Source: Review copy
Publication : 2 March 2023 from Aries/Head of Zeus
My thanks to Aries for an advance copy for review
She says he’s a victim. They say he’s a killer.
When an armed man massacres several people in central London, Claudine witnesses the whole thing. To her horror, one of the victims is her brother, Jethro.
Riven by grief, Claudine retreats to the house in the Fens where she and Jethro grew up. When the police contact her, she is left reeling when they tell her Jethro orchestrated the attack.
Why would a gentle, if troubled, middle-aged man cause such bloodshed – and why would he include himself in the list of victims?
Claudine finds herself down a rabbit hole of mystery, caught up in Jethro’s research on a medieval cult. If she can’t solve the riddle in time, more people will die… and the darkness will claim her too.
Regular readers of this blog will know I am a fan of David Mark and Twist of Fate has done nothing to alter that. Mark is a consummate storyteller and he always takes a different direction to the mundane and predictable.
I do love a dark mind and in Twist of Fate we begin with a horribly creepy prologue that occurs in the past. A night-time tryst in a deserted churchyard is interrupted by sinister figures in the shadows. Straight away that atmosphere of darkness, creepy characters and religion are introduced.
Switch to contemporary times and the polished PR professional, Claudine Cadjou, has a surprise visit from her brother, Jethro. Jethro is a gentle but troubled man; his mental health is not good and he lives alone in a dilapidated cottage on the Fens. Jethro has never before just turned up to visit Claudine. Claudine can see immediately that he is in crisis and her mind is twisting in two directions. How can she remove Jethro from the gaze of her colleagues for fear that he might be damaging her cool image and also what is it that Jethro is trying to say to her?
To her eternal shame she remembers this first thought for long after her brother is brutally stabbed to death as she watches.
D.S. Billy Dean is not at all content. His high achieving wife – the only woman he has ever loved- wants a divorce and he doesn’t want to dissolve the marriage. All he ever wanted was to solve crimes and come home to the wife. What the wife wanted, however, was to rise through the ranks, have others defer to her and to enjoy the trappings that being in charge can offer.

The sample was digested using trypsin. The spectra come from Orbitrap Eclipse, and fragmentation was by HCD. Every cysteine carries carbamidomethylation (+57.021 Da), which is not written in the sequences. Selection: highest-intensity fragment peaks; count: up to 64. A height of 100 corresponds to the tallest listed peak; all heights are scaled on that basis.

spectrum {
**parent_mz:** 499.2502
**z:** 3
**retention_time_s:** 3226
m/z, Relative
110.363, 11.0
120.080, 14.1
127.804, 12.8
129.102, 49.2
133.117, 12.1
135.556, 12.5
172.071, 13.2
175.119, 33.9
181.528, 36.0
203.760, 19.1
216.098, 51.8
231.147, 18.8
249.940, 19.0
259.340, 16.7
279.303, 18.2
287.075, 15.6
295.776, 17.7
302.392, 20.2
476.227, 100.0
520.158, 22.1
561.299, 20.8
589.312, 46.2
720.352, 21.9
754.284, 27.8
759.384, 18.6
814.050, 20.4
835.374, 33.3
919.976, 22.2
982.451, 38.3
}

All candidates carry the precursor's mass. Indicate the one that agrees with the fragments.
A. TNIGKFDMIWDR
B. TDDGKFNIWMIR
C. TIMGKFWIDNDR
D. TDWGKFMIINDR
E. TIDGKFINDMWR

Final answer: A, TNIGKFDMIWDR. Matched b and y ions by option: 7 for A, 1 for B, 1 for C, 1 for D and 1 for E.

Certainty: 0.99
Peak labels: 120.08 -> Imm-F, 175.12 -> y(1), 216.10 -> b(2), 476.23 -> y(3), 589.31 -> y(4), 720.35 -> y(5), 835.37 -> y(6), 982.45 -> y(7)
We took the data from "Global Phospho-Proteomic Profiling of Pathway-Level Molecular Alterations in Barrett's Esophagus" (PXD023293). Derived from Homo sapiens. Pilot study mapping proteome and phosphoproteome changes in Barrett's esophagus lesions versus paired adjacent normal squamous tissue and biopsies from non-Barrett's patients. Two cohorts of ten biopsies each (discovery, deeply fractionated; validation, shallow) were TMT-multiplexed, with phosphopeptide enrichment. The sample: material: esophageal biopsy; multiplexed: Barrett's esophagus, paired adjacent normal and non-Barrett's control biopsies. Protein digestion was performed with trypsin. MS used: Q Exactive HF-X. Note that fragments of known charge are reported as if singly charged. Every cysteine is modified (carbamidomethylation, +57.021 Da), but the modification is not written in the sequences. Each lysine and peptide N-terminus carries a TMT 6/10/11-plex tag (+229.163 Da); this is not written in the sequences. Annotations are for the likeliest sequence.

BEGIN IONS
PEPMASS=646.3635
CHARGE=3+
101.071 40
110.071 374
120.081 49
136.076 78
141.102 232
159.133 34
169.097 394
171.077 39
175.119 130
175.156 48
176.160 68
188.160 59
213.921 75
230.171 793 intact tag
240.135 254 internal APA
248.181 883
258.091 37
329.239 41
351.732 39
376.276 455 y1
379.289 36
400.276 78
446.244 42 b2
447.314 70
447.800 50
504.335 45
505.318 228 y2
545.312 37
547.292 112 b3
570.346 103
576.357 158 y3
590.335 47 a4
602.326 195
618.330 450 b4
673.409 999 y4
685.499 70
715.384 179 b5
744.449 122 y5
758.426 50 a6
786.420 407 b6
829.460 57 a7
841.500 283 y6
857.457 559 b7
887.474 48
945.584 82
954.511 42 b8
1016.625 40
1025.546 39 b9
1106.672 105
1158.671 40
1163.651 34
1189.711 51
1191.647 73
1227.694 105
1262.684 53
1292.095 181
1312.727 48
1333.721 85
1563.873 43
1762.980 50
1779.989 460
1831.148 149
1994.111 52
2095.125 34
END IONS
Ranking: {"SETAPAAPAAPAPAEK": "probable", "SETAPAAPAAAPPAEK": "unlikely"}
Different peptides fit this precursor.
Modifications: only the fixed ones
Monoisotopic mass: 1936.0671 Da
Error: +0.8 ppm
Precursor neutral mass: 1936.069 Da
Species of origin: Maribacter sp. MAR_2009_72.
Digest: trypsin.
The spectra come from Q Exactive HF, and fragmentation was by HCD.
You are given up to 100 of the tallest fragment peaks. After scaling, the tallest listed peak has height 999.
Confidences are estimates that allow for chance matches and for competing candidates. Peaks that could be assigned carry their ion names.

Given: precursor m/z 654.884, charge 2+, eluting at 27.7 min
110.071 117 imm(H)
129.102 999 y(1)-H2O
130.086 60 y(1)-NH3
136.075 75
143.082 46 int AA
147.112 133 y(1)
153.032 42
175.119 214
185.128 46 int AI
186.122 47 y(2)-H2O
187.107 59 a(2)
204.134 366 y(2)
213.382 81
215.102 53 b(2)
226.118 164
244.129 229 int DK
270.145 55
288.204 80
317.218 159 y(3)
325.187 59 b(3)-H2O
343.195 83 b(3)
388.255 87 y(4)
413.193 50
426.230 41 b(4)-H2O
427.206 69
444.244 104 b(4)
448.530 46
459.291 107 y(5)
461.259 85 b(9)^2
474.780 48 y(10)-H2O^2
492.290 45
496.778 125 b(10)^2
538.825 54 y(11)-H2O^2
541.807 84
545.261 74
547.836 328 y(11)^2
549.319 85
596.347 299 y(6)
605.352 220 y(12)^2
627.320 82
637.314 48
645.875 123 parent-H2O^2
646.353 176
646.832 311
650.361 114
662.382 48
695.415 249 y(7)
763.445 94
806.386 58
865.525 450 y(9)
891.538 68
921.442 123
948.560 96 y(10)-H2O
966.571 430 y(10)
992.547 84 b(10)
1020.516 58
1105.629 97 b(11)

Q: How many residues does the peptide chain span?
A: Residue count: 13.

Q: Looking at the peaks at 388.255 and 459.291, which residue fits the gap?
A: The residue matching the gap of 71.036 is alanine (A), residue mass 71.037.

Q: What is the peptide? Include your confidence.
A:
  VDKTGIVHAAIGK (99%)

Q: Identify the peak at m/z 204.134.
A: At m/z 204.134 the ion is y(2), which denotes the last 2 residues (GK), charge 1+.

This makes Billy a grumpy, unforgiving and caustic interrogator and he is not in the least gentle when he turns up to interview Claudine. Forget that she has been involved in a terrible and traumatic horror involving her closest relative. DS Dean believes there is more to this case than meets the eye. Two homeless people have also been murdered and Billy Dean is beginning to think that Jethro is implicated. He wants to know more from Claudine.
Claudine meanwhile is distraught with grief and guilt. She needs answers and so she flees to Jethro’s home in the Fens in search of answers. Jethro had a neighbour whom she paid to help out and deliver meals and it is Peg who helps her to find some of the material that Jethro was researching.
David Mark takes the reader on a journey into darkness. The darkness of Claudine’s own loss. The darkness of Jethro’s death and the darkness that is the religious zealotry that Jethro was researching. He marries the dense and atmospheric setting of the Fen marshlands with some nice gloomy churchyards to add more than a touch of ghoulish dimensions.
Claudine and Billy’s narratives are both first person present tense which allows you to experience just what they are thinking and feeling. There is such a welter of swirling emotions contained in Mark’s characters and it’s not always easy to like them. I veered from feeling sorry for Dean until I really, really, didn’t and Claudine is managing just fine living her privileged life until Jethro turns up to prick her conscience.
David Mark’s Twist of Fate is a return to themes that Mark clearly finds fascinating. Those who use religion to further their own ends or causes; the religious idolatory invoked in cults and the worship of the individual. This is the Aleister Crowley version of worship – ‘do what thou wilt shall be the whole of the law’.
Mark pulls together a murder mystery which weaves together religion, murder, mental illness and obsession and some nicely questionable supernatural elements, to make a surprising, twisty and altogether highly dramatic storyline which kept me gripped all the way through.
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D.L. Mark spent more than fifteen years as a journalist, including seven years as a crime reporter with the Yorkshire Post. His writing is heavily influenced by the court cases he covered: the jaded police officers; incompetent investigators; the inertia of the justice system and the grief of those touched by tragedy. He writes psychological suspense thrillers and historical novels, plus the DS McAvoy series (as David Mark). Follow D.L. Mark at @davidmarkwriter and http://www.davidmarkwriter.co.uk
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Thanks for the blog tour support x